The Magic Spell Of Moral Confidence
Some Easter thoughts on the power of moral passion
Most forms of power can be mapped and measured. There are institutions, legal systems, armies, money and the soft power of media, information and culture. There are also forces like class conflict, biology and the unforseeable wildcard effects of technology, working on human society tectonically and unconsciously all the time. When you already have access to the means of creating power you can keep multiplying it.
But what do you do when you truly have no power, no control over the means of producing power and no means of getting it? I have only ever observed one non-material force with the capacity to create power out of none and truly overturn everything and that is moral confidence. After that comes a moral community and after that comes the capacity to build counter-power.
It’s no guarantee that you will prevail but it appears to me to be the only way that you might. Ultimately, the powerful can just kill their opponents when they run out of options. But even that can be turned into moral power if any survivors are left, even if it takes a hundred years to manifest.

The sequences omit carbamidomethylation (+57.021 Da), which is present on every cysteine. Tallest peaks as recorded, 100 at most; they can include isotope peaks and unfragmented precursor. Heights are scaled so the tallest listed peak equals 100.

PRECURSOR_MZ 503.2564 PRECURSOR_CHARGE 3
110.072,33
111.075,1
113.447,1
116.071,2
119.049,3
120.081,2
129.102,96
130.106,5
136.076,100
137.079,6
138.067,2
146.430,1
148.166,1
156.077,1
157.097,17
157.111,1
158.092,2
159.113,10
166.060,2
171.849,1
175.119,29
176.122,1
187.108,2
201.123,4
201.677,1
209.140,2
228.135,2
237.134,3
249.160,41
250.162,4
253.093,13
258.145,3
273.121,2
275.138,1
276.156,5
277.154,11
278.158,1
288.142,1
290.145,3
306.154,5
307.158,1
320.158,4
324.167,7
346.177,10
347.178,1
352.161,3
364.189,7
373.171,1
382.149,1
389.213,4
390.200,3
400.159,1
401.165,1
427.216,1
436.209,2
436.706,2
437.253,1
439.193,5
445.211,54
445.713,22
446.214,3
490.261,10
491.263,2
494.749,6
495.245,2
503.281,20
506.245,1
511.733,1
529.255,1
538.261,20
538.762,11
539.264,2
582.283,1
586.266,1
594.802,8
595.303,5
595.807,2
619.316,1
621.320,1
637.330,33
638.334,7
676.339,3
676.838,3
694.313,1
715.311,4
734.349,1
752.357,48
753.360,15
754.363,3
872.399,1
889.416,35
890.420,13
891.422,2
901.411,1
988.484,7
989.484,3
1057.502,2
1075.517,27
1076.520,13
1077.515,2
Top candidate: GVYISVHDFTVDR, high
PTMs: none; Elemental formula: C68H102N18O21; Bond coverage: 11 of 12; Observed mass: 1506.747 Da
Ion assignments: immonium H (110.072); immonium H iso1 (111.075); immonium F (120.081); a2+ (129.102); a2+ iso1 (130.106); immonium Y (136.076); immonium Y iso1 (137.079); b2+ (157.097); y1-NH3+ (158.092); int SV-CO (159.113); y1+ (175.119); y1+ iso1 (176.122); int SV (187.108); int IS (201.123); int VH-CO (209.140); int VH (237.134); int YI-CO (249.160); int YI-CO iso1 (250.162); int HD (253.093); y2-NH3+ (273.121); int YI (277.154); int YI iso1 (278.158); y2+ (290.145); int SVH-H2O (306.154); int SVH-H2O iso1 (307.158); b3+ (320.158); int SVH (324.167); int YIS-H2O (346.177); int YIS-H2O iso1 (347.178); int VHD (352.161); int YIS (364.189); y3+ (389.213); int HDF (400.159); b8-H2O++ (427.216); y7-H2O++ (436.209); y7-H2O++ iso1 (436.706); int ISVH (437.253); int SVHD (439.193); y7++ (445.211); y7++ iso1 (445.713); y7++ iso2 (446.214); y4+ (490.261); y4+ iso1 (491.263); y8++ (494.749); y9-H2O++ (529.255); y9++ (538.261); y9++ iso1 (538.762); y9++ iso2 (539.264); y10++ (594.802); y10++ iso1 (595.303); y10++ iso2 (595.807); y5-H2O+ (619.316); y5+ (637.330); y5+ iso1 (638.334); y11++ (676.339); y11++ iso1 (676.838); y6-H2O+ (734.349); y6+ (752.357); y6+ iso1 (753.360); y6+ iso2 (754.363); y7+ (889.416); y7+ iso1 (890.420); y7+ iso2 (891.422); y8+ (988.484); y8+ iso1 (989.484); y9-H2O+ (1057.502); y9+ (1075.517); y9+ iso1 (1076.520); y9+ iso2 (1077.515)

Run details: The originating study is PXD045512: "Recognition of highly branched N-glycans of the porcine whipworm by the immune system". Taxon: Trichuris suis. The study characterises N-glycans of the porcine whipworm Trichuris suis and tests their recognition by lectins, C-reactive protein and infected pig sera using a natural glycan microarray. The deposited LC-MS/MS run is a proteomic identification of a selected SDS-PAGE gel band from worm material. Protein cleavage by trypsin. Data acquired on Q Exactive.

Easter Sunday may be a reminder of bunnies, chocolate or mass, depending on your upbringing. Right now, as the battle for the sovereignty of nations is in the picture again, I’m thinking of the events of Easter 1916 in Dublin.
Many anti-Imperialist rebellions before this one failed and the odds against it looked objectively insurmountable. Maybe the only material force working in their favour was that the empire was beginning to stretch the limits of its expansive capacity, but that may also be something that looks obvious in hindsight. One thing the rebels did have in abundance was moral confidence. In a Christian way, they turned losing into winning, in the hope that the sacrifice ensured by military failure would inspire moral passion in the people. W. B. Yeats described it in his poetry as a terrifyingly unstoppable momentum which turned all those gripped by it into hardened fanatics, “hearts with one purpose alone.”
Moral power is like a spell that can make people act against all other considerations, endure poverty, oppression, prison sentences and even hunger strikes without breaking. It has the power to demoralise opponents by planting the seed of guilt and self-doubt in them. Once those under the spell of moral certainty have their own moral community who they answer to, all attempts to disempower them from the outside become more fuel for power.